Truck & Chipper W Tree in background

Carpenter Costin Blog

Cytospora Canker Activity on Spruce Trees in New England

Cytospora Cankers Killing Spruce Trees

Have your spruce trees seen better days? It may be because they are now infested with the fungus disease cytospora canker. The first sign of cytospora canker infection occurs in the lower branches of spruce trees, where it will turn the needles brown and ultimately kill the branches. Once infected, the disease can quickly spread upward throughout the tree.

cytospora canker spruce Although it primarily impacts Norway Spruce trees in our area, cytospora canker disease can also be found on fir, hemlocks, and white pines, although these cases aren't very abundant. Spruce trees that are at least 15 years old and have been exposed to previous damage are most susceptible to this disease.

Cytospora canker disease can take many years to develop, and it is even capable of surviving the winter on trees and in the fallen needles. It can spread quickly through rainfall - as the rain splashes, the fungus is spread up the tree and onto other trees. This is why the infection usually begins on the low branches and works its way up the tree.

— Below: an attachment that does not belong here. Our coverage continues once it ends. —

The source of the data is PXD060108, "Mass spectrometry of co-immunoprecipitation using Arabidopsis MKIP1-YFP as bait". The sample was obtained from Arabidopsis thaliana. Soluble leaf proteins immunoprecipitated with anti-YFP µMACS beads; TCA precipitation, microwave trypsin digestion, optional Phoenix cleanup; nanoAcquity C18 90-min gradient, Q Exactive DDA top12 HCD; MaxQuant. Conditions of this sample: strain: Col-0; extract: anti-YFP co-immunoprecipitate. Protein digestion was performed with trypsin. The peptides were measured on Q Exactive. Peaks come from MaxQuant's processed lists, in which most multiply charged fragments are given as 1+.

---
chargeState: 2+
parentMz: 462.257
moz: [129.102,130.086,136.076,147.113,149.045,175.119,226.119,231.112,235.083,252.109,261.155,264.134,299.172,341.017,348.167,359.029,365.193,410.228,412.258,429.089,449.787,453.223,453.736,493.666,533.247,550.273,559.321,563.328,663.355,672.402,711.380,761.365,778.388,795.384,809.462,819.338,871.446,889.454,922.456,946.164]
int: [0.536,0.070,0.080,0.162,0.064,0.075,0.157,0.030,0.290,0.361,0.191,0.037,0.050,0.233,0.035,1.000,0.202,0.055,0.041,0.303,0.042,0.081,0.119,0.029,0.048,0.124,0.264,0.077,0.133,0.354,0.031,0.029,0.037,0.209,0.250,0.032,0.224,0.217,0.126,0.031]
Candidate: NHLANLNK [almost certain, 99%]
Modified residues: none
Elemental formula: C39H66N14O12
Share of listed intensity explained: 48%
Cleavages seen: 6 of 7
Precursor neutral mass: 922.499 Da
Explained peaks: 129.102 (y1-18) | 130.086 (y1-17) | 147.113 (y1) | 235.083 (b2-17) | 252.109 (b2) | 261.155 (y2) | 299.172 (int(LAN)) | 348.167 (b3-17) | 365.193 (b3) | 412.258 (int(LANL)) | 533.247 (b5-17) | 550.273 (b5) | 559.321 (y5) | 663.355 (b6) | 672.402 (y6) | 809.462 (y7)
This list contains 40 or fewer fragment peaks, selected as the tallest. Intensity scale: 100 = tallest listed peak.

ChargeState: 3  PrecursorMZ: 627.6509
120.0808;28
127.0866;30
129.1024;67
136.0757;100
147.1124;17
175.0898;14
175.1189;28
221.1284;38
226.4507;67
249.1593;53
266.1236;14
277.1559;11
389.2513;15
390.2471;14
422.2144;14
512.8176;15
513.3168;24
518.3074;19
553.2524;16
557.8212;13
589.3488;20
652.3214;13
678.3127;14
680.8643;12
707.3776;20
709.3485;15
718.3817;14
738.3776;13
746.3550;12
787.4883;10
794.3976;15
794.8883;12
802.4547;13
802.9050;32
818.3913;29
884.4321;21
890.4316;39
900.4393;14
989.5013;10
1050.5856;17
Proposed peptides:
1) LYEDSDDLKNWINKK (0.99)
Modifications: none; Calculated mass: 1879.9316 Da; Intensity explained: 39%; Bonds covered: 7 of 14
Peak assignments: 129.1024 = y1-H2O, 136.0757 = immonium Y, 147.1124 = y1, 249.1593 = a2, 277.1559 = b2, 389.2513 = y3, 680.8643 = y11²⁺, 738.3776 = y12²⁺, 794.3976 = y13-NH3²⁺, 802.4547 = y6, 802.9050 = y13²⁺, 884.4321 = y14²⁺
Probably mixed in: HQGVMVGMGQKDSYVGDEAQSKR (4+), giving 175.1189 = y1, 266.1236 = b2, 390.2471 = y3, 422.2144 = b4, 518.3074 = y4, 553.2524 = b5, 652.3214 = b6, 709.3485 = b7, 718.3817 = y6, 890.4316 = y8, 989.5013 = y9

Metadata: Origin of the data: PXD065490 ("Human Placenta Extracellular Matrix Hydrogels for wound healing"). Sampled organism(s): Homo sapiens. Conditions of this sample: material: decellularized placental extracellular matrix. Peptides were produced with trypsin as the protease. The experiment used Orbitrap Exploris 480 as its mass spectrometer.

Managing Cytospora Canker

Cytospora canker is a tough disease to manage. Since the fungus can overwinter in fallen needles, and then spread rapidly with spring rainfall, the disease poses a big problem to home owners and property managers. In order to control the disease on already infected trees, extensive pruning measures are needed, especially since the fungus will spread into open wounds and potentially kill the entire tree. Also, the fungus is easily spread through pruning equipment, making special care of equipment a priority.

If you notice browning of needles and dead branches in your spruce, pine, hemlock, or fir trees it could potentially be cytospora canker. We recommend having a Certified Arborist out to inspect the infected tree as soon as possible. For more information contact an Arborist, or call 877-308-8733.



Recent Posts

Subscribe to Blog